??The Italian Supreme Court confirmed today that I shouldn't have been arrested in June for saving lives.
This is an important verdict for all sea rescue activists!
No one should be prosecuted for aiding people in need. The EU directive on “crimes of solidarity” needs reform.
— Carola Rackete (@CaroRackete) January 17, 2020
Carola Rackete at the release of her book 'Act instead of hoping' in October. Photo: Tobias SCHWARZ / AFP
“This is an important verdict for all sea rescue activists!” Rackete said on Twitter. “No one should be prosecuted for aiding people in need. The EU directive on 'crimes of solidarity' needs reform,” she said.
The dreadlocked Rackete was skipper of the Sea-Watch 3, one of several ships used by international charities to rescue migrants attempting the perilous sea journey from North Africa to Europe on rickety boats.
On June 12, Rackete's ship picked up 53 migrants adrift aboard an inflatable raft off the coast of Libya.
The Italian authorities allowed some of the migrants to be taken in for health reasons but refused entry to more than 40 others, leading to a two-week stand-off at sea.
As conditions on board worsened, Rackete eventually sailed her ship to the island of Lampedusa despite an order from Italian officials not to dock there.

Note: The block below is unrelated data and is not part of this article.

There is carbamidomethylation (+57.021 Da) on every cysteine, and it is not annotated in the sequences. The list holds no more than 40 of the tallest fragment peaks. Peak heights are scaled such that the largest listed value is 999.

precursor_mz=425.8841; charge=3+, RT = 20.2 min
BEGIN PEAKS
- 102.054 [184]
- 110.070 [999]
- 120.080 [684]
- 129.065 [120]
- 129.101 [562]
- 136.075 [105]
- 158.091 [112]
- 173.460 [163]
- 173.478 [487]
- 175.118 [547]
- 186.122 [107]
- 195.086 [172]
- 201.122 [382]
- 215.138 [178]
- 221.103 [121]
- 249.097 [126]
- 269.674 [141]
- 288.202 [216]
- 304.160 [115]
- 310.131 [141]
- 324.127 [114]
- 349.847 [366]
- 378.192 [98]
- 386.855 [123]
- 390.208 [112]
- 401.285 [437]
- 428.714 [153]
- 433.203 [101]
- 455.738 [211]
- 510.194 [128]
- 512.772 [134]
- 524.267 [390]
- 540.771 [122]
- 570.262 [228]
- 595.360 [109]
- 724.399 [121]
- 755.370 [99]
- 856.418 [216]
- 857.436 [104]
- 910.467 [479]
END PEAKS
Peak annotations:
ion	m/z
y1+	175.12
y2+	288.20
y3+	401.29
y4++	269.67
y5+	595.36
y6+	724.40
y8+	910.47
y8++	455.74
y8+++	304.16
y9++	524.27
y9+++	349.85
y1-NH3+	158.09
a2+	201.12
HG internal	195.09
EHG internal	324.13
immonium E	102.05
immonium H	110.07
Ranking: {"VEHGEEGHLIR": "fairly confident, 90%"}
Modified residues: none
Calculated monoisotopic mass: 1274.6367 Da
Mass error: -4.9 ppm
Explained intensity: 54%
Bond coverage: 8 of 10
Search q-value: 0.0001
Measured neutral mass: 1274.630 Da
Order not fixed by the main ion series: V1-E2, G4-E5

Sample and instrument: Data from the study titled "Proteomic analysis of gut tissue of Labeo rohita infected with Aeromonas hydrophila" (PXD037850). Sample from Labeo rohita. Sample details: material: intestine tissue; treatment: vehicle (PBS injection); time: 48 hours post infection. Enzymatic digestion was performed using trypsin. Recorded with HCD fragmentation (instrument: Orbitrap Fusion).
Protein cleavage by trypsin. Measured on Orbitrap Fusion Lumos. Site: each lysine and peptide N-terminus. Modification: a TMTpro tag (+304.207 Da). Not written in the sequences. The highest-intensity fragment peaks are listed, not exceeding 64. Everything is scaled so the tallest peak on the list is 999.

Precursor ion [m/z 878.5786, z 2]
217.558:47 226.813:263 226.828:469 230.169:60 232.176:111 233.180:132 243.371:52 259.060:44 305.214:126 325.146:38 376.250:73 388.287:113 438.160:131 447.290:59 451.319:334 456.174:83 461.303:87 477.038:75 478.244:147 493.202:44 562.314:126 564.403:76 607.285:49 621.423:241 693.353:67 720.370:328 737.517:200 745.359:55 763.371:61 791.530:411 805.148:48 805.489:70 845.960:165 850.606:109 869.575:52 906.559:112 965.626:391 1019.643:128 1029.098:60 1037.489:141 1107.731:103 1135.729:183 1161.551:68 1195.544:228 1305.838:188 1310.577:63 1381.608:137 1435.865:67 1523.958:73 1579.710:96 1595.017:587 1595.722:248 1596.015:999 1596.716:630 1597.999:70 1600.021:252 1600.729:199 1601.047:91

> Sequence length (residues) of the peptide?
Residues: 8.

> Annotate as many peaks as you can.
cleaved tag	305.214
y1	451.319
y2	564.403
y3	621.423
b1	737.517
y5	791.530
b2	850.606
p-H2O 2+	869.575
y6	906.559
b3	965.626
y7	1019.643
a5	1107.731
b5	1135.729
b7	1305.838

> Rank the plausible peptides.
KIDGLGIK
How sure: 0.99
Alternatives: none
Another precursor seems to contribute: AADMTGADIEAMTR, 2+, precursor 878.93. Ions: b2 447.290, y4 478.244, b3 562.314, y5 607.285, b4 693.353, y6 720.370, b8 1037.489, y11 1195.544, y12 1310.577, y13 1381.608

Rackete at the time of her arrest by Italian police on June 29. Photo: Local Team/AFP
She was arrested on June 29, although a judge overturned that order on July 2, saying she had acted “out of necessity” because of the migrants' condition.
The high court Friday ruled that Rackete's arrest was not warranted.
Sea-Watch, the charity which runs the rescue ship, welcomed the ruling, tweeting: “Once again: Sea rescue is not a crime!”
Rackete became a left-wing hero in Italy for challenging then far-right interior minister Matteo Salvini's “closed ports” policy. Salvini is facing a potential trial for allegedly illegally detaining migrants at sea.
A tribunal has recommended he stand trial for blocking migrants on a coastguard boat last July. But under Italian law ministers cannot be tried for actions taken in office unless a parliamentary committee gives the go-ahead.
The committee is due to take a decision on Monday, though that may be postponed.
Should the trial go head, Salvini faces up to 15 years in jail if found guilty.
“For some judges a German lady, who risked killing five Italian soldiers by ramming their patrol boat, doesn't deserve jail time, but the minister who blocked dockings and human trafficking does,” Salvini said on Twitter. “That's not justice, that's a crying shame,” he said.
Salvini has accused his successor of re-opening the ports to rescued migrants, prompting more departures from Libya.
But Matteo Villa from the Institute for International Political Studies dismissed the alleged “pull factor”, and pointed out last week that while the number of arrivals dropped under Salvini, the death toll in the Mediterranean rose. It has dropped sharply since he left office.
In the early hours of Friday the Ocean Viking rescue ship pulled 39 people to safety from a rickety wooden boat off Libya which had begun taking in water. Medical charity Doctors Without Borders, which charters the ship along with SOS Mediterranée, said the rescue had been particularly “challenging” due to rough seas and fierce winds.